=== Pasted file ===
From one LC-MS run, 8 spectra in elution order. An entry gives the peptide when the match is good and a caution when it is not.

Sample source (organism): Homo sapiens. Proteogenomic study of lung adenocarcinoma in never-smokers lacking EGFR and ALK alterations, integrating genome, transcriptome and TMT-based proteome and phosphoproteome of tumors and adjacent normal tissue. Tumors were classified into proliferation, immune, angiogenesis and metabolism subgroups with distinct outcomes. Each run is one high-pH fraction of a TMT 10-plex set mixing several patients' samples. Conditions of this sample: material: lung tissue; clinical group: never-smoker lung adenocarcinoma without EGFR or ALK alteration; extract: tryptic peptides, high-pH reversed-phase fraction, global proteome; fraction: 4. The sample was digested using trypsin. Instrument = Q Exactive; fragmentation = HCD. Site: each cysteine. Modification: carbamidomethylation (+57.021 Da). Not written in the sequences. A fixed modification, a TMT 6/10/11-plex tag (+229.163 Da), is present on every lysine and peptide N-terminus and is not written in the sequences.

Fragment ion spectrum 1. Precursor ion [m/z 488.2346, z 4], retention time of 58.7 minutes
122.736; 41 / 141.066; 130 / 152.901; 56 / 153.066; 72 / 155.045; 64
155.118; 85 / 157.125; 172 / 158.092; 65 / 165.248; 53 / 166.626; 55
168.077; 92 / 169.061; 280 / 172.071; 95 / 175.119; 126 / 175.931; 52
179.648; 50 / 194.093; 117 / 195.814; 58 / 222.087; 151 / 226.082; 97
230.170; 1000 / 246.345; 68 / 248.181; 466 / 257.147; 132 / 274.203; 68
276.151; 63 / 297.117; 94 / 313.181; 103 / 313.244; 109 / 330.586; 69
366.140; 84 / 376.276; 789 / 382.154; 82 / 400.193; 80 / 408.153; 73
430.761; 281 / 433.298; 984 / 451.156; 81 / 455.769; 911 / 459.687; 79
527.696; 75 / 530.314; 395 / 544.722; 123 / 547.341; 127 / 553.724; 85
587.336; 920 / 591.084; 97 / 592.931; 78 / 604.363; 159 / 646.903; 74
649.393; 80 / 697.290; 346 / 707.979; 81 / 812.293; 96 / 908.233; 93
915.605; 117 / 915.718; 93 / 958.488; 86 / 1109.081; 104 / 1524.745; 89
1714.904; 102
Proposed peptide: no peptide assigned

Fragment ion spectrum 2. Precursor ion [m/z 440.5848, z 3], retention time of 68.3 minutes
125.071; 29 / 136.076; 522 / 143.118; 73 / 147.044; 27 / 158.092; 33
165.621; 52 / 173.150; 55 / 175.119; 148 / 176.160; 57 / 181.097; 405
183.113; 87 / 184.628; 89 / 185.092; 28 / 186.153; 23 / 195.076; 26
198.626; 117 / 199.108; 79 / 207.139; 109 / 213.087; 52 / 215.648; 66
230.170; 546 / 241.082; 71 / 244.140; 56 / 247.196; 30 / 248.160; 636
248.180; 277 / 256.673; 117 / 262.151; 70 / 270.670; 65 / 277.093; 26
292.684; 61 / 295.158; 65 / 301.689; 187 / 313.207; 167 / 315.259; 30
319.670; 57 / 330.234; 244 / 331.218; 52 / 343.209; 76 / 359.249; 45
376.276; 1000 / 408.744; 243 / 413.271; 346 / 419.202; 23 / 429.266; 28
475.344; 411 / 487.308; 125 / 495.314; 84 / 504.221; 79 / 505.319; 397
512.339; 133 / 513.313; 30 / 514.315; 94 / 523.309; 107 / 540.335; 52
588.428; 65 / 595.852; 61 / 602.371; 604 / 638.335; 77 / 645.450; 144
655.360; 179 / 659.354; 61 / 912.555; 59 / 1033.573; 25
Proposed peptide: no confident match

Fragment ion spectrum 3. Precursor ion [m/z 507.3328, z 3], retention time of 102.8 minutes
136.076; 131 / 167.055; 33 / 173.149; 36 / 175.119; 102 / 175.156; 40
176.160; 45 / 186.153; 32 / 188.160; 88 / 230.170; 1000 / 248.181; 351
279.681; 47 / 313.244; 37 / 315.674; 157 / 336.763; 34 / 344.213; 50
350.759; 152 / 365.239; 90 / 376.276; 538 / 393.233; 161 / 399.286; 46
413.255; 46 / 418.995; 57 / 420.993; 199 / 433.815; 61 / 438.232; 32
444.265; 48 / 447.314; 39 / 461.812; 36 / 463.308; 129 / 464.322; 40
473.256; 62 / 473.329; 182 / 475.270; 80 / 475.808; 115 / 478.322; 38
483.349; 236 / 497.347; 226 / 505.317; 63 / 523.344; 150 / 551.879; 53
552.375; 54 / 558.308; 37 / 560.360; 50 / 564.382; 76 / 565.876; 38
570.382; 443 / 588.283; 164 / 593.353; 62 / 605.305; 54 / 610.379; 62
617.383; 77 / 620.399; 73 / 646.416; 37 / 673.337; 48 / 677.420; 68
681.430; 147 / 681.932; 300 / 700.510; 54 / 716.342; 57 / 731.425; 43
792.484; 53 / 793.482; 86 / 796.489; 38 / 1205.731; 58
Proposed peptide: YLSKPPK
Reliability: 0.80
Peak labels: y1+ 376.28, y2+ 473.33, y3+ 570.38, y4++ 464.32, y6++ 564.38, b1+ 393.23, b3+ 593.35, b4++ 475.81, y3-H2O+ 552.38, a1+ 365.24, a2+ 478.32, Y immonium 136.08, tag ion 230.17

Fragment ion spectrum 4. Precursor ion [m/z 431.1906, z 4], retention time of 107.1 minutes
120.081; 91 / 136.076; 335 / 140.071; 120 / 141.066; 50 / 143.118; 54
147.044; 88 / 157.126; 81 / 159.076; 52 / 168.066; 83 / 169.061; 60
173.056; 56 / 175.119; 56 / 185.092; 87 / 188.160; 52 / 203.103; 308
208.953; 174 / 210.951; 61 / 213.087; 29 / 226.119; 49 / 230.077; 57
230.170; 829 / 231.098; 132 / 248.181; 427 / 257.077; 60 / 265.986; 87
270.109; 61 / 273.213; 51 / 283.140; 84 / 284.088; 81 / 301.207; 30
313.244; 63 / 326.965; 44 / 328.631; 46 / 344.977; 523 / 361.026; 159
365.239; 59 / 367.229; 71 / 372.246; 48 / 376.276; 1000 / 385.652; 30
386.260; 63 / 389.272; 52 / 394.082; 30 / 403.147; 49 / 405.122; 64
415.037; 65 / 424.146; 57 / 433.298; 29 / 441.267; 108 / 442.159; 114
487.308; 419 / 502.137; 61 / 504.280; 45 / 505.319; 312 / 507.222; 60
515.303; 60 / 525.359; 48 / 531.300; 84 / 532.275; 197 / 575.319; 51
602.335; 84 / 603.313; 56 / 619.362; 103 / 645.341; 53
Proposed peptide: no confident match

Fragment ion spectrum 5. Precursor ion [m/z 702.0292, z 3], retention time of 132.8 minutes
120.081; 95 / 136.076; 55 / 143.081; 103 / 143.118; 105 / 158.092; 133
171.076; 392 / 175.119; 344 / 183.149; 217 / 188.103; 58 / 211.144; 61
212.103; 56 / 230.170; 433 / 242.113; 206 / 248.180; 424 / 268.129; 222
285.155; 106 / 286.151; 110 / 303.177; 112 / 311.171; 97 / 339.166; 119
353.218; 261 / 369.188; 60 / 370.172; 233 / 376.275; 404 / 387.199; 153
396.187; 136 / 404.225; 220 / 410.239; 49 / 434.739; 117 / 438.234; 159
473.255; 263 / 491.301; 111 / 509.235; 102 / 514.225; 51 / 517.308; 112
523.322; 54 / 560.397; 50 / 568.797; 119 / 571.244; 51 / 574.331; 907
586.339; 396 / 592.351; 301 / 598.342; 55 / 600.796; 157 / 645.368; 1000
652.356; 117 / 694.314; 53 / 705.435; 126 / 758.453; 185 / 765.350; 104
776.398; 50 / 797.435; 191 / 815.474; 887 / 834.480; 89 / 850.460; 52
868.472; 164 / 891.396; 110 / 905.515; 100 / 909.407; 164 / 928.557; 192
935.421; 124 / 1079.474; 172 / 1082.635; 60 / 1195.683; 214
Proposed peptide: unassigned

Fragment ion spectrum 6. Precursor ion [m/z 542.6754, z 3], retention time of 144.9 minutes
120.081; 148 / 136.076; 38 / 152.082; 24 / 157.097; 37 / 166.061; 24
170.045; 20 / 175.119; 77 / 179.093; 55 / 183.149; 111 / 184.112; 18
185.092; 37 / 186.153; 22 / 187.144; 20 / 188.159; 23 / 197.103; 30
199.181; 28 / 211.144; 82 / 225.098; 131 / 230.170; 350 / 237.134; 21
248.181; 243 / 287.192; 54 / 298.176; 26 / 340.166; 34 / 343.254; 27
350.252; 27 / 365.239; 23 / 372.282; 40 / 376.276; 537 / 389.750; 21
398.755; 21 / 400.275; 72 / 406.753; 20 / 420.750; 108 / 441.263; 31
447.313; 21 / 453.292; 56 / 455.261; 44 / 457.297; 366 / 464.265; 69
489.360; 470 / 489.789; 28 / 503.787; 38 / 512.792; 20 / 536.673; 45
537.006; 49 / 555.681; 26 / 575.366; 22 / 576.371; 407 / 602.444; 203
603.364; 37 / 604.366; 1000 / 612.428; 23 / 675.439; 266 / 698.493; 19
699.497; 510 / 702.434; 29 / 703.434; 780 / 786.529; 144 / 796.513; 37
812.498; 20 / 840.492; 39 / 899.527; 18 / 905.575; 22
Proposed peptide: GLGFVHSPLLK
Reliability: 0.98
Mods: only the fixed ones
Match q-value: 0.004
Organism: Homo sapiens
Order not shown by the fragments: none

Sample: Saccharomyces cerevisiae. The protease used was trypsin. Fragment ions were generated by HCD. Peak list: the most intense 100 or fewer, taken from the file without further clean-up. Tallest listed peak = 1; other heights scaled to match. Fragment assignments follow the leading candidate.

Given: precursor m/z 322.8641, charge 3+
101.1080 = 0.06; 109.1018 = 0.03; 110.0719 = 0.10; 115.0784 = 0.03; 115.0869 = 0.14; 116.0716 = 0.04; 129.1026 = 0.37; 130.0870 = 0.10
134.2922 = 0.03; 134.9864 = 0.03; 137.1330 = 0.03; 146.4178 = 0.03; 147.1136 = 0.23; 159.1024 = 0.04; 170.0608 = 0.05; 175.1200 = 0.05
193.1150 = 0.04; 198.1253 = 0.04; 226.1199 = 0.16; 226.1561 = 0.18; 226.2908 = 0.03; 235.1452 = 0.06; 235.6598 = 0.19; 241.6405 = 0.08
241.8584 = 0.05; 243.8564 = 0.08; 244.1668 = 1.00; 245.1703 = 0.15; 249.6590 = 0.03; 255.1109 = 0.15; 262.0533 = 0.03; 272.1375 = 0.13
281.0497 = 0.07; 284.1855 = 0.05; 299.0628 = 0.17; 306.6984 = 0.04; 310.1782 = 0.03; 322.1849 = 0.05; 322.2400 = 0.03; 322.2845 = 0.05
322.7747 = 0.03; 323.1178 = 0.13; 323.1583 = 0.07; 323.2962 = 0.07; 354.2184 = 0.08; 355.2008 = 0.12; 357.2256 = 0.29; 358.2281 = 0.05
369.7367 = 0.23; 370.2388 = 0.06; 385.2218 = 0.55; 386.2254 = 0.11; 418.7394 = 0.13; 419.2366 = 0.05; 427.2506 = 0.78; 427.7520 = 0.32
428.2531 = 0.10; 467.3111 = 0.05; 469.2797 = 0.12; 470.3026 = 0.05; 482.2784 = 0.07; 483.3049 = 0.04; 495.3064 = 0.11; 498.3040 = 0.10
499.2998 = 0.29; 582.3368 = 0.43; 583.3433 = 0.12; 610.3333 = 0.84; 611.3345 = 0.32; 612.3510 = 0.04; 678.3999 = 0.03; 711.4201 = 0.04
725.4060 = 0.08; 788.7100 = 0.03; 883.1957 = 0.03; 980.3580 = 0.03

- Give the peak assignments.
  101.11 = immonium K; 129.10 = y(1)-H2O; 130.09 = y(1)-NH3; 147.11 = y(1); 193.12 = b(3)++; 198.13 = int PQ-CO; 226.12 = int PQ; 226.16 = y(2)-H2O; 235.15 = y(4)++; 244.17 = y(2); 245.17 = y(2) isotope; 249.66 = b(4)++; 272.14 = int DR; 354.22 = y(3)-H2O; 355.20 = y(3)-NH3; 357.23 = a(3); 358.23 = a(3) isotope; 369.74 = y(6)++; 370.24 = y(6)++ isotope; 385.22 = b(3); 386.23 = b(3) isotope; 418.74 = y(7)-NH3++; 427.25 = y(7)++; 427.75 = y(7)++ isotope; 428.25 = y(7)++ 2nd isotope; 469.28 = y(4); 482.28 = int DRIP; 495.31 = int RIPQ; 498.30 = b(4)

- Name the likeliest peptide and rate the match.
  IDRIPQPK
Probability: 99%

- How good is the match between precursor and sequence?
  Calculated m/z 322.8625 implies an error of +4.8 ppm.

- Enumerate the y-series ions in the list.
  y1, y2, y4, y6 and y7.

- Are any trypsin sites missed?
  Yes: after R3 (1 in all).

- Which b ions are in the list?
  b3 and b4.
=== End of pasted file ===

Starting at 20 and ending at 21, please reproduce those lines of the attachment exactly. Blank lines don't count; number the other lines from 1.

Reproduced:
165.621; 52 / 173.150; 55 / 175.119; 148 / 176.160; 57 / 181.097; 405
183.113; 87 / 184.628; 89 / 185.092; 28 / 186.153; 23 / 195.076; 26